Nassau, Bahamas — Days after ratings agency Standard & Poor’s (S&P) downgraded The Bahamas’ credit rating, another agency slashed the country’s economic growth estimate from 2.2 percent to 1.7 percent and urged the government to “exert a greater effort to rein” in spending.
Although Moody’s Investors Service did not downgrade the country’s rating, in its “credit analysis” of The Bahamas released on Monday, the ratings giant noted that Baha Mar’s delayed opening and protracted legal battle has “jeopardized” the anticipated economic growth of the country and raised concerns regarding future foreign direct investment.
“The opening has been delayed since the parties involved in its development are in the midst of a legal dispute that has already postponed the opening until, at the earliest, the first half of 2016,” the report said.
“Our baseline is that a resolution to the dispute will be achieved and the project will most likely be completed before the summer of 2016.
“However, owing to the delay we have already reduced our estimate of economic growth in 2015 to 1.7 percent from 2.2 percent.
“Further postponement will impair economic growth next year and slow the pace of the government’s fiscal consolidation effort.”
Moody’s warned that should the current legal dispute further delay the resumption of construction and the opening of the resort into the second half of 2016, “which is increasingly likely, we would reduce next year’s growth forecast to 1.5 percent-2.0 percent.”
Government officials previously said they did not calculate Baha Mar revenue into its estimates, but Moody’s still projected a dip in government revenue as a result of the delay.
“Likewise, the delay will reduce the anticipated government revenues for the 2015/16 fiscal year and, if Baha Mar remains unfinished, could weigh on revenues for the fiscal year that will end in June 2017,” the report said.
“Accordingly, the pace of fiscal adjustment would slow and the authorities would need to exert a greater effort to rein in expenditures. Nonetheless, fiscal deficits will continue to narrow, albeit less than the government’s and our previous expectations.”
The government projected a deficit of 1.5 percent of GDP in 2015/16 but Moody’s projection was less optimistic.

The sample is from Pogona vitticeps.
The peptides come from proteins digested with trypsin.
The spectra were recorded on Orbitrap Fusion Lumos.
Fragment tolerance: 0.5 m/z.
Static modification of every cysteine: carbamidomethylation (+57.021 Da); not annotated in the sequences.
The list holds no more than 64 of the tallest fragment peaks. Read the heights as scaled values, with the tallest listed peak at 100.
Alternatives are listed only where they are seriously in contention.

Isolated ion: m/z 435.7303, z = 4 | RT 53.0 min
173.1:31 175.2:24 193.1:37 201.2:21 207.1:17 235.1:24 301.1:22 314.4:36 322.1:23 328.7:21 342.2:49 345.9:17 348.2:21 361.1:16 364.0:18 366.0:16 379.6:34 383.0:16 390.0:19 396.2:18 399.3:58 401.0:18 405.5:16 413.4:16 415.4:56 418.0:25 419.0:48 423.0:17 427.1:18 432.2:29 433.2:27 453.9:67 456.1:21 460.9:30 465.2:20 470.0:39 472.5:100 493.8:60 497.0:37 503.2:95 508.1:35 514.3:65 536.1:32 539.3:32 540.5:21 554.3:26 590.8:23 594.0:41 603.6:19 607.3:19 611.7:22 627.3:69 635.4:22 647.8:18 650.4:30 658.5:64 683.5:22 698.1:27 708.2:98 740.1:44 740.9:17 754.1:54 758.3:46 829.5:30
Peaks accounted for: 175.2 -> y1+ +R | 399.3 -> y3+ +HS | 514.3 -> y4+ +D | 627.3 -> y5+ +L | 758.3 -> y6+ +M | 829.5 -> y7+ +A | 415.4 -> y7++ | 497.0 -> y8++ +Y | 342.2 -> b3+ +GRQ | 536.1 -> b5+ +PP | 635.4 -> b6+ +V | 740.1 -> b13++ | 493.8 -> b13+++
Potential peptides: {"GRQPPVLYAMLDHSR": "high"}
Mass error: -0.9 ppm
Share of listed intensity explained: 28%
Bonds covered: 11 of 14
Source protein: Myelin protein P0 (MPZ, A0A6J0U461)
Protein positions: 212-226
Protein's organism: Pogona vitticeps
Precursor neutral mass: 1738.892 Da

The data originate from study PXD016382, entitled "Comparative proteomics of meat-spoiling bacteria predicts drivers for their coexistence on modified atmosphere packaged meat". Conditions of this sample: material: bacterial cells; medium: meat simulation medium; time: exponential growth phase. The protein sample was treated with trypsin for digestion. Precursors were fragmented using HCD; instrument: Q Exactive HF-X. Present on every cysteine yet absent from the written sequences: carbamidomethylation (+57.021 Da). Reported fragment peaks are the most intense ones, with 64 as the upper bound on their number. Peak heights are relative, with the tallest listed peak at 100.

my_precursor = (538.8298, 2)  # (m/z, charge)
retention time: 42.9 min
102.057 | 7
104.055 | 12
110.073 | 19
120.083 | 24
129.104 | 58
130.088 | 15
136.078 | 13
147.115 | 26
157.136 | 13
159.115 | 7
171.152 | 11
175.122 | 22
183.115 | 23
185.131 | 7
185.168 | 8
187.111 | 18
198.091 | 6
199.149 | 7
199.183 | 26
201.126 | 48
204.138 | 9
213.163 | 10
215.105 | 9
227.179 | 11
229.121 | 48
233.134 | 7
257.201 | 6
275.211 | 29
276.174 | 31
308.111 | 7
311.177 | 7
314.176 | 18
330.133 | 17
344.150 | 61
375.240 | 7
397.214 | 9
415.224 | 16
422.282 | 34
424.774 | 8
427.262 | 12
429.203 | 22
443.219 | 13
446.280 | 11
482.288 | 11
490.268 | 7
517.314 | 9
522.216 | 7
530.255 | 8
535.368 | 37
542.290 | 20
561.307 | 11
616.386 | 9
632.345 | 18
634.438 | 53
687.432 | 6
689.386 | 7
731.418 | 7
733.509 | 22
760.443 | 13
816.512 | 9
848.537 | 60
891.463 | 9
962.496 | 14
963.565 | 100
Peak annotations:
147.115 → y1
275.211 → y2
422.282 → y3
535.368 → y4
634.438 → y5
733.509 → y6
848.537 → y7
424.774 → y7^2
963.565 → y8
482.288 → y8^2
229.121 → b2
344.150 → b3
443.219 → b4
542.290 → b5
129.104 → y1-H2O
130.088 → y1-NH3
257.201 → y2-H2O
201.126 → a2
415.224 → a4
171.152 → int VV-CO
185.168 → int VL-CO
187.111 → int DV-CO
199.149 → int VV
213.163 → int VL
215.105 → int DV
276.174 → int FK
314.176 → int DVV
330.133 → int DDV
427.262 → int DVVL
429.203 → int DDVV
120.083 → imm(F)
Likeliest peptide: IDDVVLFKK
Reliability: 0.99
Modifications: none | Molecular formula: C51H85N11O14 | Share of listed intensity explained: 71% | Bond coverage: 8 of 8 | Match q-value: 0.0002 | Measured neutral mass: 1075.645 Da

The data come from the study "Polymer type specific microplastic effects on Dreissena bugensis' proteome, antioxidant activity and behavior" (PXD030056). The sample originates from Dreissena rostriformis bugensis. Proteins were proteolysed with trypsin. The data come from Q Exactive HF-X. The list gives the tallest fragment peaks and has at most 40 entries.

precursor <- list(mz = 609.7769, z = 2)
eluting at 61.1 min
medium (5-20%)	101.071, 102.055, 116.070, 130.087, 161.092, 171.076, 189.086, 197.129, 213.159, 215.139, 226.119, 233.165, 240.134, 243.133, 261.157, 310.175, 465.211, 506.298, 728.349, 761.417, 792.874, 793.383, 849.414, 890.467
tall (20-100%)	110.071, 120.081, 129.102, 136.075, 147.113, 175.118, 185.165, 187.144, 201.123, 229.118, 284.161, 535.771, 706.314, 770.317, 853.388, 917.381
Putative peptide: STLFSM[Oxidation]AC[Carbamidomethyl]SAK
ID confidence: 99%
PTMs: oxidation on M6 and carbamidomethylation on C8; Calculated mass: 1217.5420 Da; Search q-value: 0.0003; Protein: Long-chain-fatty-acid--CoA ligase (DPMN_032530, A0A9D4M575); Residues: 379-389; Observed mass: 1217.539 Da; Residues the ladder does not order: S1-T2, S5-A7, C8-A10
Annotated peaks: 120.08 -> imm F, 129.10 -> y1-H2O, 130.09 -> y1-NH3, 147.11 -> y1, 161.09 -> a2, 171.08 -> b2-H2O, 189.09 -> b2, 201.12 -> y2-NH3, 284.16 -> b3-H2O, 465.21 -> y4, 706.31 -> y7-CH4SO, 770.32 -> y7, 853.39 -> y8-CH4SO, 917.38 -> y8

“…We forecast a deficit of 2.2 percent during the same period, presuming Baha Mar is completed in the first half of 2016,” Moody’s said.
“Although we anticipate, following the completion of Baha Mar, that the government’s debt-to-GDP ratio will decline to slightly above 60 percent, which still exceeds the 40 percent median for Baa-rated sovereigns, debt levels will remain relatively stable at around 65 percent if the project remains unfinished.”
Baha Mar filed for Chapter 11 bankruptcy protection in Delaware on June 29th.
However, Bahamian Supreme Court justice, Ian Winder denied Baha Mar Ltd’s application for recognition of US court proceedings.
The Bahamas government has filed a winding up petition to bring Baha Mar’s affairs under the control of Bahamian courts.
Winder will rule whether to accept or throw out the government’s request to appoint provisional liquidators under the petition on September 4th.
Moody’s said a protracted delay in the opening of the resort will also slow the reduction in the external deficit and lead to a greater accumulation of external debt unless foreign direct investment (FDI) increases.
Highlighting the “high profile” legal battle for control of Baha Mar, Moody’s raised questions regarding the ease of doing business.
“Additionally, the ongoing legal quarrel and the possibility that the developers may lose control of the resort through the liquidation process raises concerns regarding The Bahamas’s dispute resolution mechanisms and the ease of doing business in the country,” the report said.
“Although, at the time, we do not foresee risks to most projects, the large scale and high-profile nature of the Baha Mar project may raise concerns for other large FDI projects.”
Moody’s said it “will reassess our forecasts for growth, balance of payments, and the fiscal accounts based on the outcome of the legal dispute surrounding Baha Mar”.
As mentioned above, last week (S&P) downgraded The Bahamas’ credit rating and placed the country’s economy on a negative outlook.
The action was taken due to the short-term “economic shock” brought on by Baha Mar’s bankruptcy filing and an increasingly “remote” chance of a quick settlement in the resort’s legal battles.
S&P dropped its foreign and local currency sovereign credit rating for The Bahamas, a measure of the strength and viability of the economy, from BBB/A-2 to BBB-/A-3, remaining just within the agency’s ‘investment-grade’ category.
Moody’s also noted the broad economic, fiscal and debt-related benefits that the opening of the mega resort would have on the economy.
“The eventual opening of Baha Mar will increase the inflow of tourists to The Bahamas, which along with higher local employment, will boost economic growth to over two percent annually during the first two years of the resort’s operations, while contributing to growth of around 1.5 percent in the subsequent years, above the 1.1 percent average in 2010-14,” Moody’s said.
“Consequently, stronger economic growth and higher tourist arrivals will increase tax revenues. Higher revenues will enable the government to continue its significant progress in reducing the fiscal deficit, which has already benefited from the introduction of the value-added tax (VAT) in January 2015.”